On March 22nd 2018, Luxembourg Parliament approved the double tax treaty between Luxembourg and Cyprus (hereafter the “Tax Treaty”). The Tax Treaty should enter into force on January 1st 2019, provided that the exchange of the instruments of ratification between Luxembourg and Cyprus take place in the course of the year 2018.
Cyprus was the last EU member state with which Luxembourg had no double tax treaty. The Tax Treaty includes BEPS compliant provisions and follows the latest OECD standards. The salient features of the Tax Treaty are listed below:
- The Luxembourg net wealth tax is not included as part of the taxes covered by the Tax Treaty;
- Collective investment vehicles that are liable to tax, even if in practice they are exempted from such taxes upon meeting exemption requirements, will be considered as being tax resident and the beneficial owners of the income they receive for the purposes of the Tax Treaty;
- The dividend withholding tax is nil for dividends paid by a company to another company (other than a partnership) which holds directly at least 10% of the capital of the company. In the other cases, this withholding tax amounts to 5% of the gross amount of dividends paid;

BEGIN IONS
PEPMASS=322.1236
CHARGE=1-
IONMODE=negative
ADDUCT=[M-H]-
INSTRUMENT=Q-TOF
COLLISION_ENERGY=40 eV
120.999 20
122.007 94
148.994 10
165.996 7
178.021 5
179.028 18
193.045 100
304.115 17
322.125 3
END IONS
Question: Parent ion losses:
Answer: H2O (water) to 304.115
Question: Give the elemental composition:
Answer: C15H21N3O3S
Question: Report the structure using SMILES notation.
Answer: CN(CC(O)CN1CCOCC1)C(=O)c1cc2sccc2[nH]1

- A real estate rich clause has been included, which provides that the taxation right of capital gains realized on shares of a company deriving more than 50% of their value from immovable property of a contracting state is allocated to said contracting state. Otherwise, the capital gains arising from the disposal of shares is only taxable in the country of residence of the seller;
- Both royalties and interest payments will be exempt from withholding tax;
- In accordance with the ML (Multilateral Convention to Implement Tax Treaty Related Measures to Prevent Base Erosion and Profit Shifting) signed by both countries, the Tax Treaty includes an entitlement of benefits clause which incorporates the Principle Purpose Test to minimize treaty shopping; and
- A specific article has been added regarding offshore activities. Companies involved in offshore activities (i.e. exploration or exploitation of the seabed or subsoil or their natural resources) will be deemed to carry out their activities through a permanent establishment in the country where these activities are performed, provided said activities exceed a 30 days period. This provision also applies to wages paid for offshore activities and certain capital gains (e.g. capital gains on the disposal of exploration or exploitation rights or capital gains on shares deriving their value or the greater part of their value directly or indirectly from such rights).